There are few pieces of legislation that pass through congress that have such an outsized influence on conservation policy than the annual Farm Bill, and the omnibus package that was finally sent to the President early this month is no different. The bill establishes funding for a wide range of programs for the next five years, but noteworthy among them for birders are those that encourage farmers to protect wetlands on private property by requiring conservation compliance as a precondition for qualification for various federal insurance subsidies.
In short, if farmers want to qualify for federal programs, they need to protect the wetlands on their property. The benefit to grassland nesting species is obvious.
The Farm Bill also included provisions for the Sodsaver program, a wholly new initiative that limits subsidies for farming on previously unplowed grassland. Sodsaver is currently limited to 6 states (ND, SD, IA, MN, MT, and NE), but those states cover a great deal of habitat and host a number of breeding waterfowl and shorebirds, not to mention myriad other waterbirds, in the northern Great Plains. Perhaps in time, this provision can be expanded to apply to the entire region.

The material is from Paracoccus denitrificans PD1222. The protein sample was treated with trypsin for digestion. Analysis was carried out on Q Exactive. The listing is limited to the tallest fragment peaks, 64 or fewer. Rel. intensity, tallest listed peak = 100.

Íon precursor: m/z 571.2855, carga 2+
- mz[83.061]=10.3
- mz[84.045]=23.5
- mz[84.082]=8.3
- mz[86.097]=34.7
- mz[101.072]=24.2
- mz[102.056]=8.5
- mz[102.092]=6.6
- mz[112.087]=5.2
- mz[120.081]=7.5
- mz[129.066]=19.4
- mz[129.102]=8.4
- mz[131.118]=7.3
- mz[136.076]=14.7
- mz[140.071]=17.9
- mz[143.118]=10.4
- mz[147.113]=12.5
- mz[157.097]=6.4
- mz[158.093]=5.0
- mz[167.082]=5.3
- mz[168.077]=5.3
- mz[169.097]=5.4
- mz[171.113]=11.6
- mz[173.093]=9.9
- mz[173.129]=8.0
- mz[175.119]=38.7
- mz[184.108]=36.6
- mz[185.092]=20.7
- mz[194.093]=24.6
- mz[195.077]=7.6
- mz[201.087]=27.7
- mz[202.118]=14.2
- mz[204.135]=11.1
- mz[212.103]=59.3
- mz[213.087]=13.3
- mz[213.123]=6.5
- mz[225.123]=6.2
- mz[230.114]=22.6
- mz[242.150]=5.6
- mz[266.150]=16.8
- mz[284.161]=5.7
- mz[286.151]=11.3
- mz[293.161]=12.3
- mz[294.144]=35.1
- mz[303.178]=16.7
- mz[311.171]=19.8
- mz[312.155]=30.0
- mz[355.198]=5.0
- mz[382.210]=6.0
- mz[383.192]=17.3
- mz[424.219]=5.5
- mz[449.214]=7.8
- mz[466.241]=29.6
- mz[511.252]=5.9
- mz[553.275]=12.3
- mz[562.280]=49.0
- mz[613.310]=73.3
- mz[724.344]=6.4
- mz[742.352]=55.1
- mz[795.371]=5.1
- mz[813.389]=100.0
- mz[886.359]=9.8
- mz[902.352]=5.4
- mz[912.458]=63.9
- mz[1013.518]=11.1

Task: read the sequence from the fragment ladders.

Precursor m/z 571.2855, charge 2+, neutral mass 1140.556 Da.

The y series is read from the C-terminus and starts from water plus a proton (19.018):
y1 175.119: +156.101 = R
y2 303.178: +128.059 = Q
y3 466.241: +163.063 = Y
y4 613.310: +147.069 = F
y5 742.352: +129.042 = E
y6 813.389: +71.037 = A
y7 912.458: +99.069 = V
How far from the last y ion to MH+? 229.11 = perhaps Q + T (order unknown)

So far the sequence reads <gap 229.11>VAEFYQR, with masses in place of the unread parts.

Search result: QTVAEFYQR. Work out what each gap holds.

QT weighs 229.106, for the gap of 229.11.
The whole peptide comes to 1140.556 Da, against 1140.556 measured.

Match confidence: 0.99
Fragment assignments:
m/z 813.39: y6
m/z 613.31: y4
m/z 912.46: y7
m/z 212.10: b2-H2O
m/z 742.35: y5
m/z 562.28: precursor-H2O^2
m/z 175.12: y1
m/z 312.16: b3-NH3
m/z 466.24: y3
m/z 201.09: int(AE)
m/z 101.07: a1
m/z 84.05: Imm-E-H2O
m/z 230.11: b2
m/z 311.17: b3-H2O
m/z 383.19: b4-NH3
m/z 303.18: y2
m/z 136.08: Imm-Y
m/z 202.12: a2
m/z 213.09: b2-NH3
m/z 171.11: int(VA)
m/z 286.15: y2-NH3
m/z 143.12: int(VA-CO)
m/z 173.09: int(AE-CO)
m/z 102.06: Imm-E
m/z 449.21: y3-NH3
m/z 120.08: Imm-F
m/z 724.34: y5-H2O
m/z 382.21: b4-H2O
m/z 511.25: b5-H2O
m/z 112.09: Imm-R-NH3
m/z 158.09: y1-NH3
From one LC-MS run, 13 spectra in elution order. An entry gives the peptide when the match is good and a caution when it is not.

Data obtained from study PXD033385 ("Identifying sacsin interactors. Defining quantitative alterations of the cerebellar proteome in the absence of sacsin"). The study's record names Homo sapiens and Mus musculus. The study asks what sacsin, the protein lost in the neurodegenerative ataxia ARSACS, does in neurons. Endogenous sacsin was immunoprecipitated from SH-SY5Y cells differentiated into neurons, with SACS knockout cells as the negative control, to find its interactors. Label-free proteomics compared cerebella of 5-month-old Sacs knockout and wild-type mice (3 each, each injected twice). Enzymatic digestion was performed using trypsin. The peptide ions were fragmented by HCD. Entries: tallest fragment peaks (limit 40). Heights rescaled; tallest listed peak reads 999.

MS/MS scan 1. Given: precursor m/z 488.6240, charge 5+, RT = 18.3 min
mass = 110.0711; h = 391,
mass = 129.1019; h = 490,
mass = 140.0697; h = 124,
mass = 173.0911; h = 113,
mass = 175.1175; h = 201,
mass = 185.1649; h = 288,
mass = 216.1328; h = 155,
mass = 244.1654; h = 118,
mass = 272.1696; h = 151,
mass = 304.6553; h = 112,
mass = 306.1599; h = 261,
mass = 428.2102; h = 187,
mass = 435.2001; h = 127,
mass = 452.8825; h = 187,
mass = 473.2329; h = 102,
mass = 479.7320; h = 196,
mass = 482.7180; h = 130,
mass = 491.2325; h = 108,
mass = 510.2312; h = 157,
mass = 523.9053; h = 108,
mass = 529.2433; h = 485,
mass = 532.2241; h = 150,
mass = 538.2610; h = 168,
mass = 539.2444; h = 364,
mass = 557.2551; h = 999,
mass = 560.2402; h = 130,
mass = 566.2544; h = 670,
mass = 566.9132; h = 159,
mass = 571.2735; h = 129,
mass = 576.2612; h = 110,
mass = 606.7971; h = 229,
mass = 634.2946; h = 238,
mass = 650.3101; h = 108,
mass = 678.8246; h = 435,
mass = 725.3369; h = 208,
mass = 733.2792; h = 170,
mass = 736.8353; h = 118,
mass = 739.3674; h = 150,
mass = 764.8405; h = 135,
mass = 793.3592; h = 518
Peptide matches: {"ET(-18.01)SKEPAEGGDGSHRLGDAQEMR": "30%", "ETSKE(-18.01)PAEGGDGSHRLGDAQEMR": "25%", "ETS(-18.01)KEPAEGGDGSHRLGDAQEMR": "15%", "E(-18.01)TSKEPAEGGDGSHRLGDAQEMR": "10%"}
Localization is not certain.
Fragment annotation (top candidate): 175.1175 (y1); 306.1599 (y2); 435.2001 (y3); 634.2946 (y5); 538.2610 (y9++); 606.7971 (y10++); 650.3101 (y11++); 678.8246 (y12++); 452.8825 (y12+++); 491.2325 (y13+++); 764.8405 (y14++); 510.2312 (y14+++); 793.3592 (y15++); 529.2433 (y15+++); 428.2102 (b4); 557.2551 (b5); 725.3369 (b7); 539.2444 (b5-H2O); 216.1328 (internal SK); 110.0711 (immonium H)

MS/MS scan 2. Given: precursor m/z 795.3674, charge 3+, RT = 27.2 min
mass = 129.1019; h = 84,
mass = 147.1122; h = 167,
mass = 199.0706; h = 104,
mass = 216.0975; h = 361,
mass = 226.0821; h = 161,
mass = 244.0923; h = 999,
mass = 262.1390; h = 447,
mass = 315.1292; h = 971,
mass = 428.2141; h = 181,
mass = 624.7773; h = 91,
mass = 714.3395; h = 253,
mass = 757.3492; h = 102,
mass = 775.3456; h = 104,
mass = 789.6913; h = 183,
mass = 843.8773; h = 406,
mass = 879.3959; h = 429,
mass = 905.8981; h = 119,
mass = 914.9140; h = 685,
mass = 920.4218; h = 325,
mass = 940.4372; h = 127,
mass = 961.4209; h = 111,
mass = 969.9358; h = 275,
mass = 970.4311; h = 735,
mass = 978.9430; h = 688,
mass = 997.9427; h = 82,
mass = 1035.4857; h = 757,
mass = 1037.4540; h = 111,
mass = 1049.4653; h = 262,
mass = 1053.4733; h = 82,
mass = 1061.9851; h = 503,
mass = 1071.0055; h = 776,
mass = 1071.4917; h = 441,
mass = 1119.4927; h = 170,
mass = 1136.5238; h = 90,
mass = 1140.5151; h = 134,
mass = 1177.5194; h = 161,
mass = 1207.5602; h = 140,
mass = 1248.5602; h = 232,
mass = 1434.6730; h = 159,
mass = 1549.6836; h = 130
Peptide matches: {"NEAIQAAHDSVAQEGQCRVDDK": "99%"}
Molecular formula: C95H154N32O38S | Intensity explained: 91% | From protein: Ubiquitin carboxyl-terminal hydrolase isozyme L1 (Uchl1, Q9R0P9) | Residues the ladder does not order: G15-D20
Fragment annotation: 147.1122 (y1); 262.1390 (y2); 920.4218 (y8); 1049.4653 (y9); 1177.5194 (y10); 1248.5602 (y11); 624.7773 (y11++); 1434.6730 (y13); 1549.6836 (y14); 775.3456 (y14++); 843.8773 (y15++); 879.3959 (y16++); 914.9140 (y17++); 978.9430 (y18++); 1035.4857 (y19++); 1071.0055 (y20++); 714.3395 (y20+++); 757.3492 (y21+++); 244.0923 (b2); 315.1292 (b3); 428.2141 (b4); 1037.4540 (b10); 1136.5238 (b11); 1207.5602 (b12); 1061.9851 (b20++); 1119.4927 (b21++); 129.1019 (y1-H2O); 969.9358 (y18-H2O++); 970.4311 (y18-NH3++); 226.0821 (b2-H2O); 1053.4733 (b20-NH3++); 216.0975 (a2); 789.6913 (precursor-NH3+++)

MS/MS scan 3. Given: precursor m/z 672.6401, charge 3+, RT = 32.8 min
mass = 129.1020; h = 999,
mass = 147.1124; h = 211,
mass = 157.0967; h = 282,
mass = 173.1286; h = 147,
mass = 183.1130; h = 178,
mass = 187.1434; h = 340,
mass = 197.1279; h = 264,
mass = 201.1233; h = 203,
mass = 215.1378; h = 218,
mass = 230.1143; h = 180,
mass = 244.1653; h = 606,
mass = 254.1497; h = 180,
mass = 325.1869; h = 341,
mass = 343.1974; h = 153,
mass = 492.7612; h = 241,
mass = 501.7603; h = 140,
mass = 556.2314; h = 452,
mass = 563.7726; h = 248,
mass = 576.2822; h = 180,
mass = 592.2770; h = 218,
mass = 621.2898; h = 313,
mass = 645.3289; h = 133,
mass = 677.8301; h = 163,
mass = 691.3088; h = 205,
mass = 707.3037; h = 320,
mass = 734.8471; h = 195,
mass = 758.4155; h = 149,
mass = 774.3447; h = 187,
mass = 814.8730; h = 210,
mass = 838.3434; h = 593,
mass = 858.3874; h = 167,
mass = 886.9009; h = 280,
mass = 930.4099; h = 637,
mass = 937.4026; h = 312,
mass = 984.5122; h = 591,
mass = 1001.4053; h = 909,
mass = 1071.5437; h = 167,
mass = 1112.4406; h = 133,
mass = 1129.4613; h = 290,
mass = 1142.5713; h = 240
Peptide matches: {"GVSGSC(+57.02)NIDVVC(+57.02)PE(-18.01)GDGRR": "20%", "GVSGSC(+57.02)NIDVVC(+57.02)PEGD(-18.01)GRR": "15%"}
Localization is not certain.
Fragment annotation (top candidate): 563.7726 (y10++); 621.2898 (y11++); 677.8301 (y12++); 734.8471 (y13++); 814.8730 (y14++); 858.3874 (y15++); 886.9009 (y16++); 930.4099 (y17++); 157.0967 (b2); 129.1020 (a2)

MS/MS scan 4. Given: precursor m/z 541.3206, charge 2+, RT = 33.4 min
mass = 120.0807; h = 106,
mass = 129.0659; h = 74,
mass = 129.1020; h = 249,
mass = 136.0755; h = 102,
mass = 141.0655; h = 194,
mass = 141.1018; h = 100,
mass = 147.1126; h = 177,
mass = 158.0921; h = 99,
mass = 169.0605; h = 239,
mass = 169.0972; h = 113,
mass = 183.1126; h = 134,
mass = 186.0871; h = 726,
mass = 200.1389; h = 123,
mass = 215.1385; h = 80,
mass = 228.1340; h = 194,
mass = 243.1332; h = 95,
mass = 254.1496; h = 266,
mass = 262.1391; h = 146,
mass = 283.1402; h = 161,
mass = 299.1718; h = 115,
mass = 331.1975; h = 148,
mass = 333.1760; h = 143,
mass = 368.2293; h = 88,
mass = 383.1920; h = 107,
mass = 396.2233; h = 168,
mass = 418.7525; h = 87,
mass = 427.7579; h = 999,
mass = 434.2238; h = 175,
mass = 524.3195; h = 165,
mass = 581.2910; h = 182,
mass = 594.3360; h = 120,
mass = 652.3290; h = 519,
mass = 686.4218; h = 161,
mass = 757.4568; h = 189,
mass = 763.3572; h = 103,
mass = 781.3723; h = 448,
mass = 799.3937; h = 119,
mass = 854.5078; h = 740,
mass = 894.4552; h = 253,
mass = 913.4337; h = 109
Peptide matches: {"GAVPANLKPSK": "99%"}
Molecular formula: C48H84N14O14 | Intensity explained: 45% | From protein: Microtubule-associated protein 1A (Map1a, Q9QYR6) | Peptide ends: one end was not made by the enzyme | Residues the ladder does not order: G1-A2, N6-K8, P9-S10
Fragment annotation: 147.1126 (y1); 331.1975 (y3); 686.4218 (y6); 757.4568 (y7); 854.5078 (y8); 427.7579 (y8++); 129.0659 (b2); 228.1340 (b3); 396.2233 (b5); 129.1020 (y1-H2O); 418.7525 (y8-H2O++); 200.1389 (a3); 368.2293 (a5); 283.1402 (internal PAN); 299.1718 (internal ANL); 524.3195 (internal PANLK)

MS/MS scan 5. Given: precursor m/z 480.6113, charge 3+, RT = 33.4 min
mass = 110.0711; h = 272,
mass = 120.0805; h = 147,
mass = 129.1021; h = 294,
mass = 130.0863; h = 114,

In addition, the bill retains a number of critical conservation incentive programs that encourage landowners to protect land that is marginal for farming by planting native grasses, conducting controlled burns, or providing cover on erodible landscapes, among other things. The programs also allow farmers and landowners to get technical assistance in making their land more friendly for wildlife.
It’s far from perfect, but it’s far better than maybe any of us had a right to expect, too. At points in the last few years it looked as if many of most successful conservation initiatives in past Farm Bills would be stripped, so it’s something of a pleasant surprise that so many of them were retained, and even strengthened. It’s a little bit of positive news in a process that seems to too often elicit frustration.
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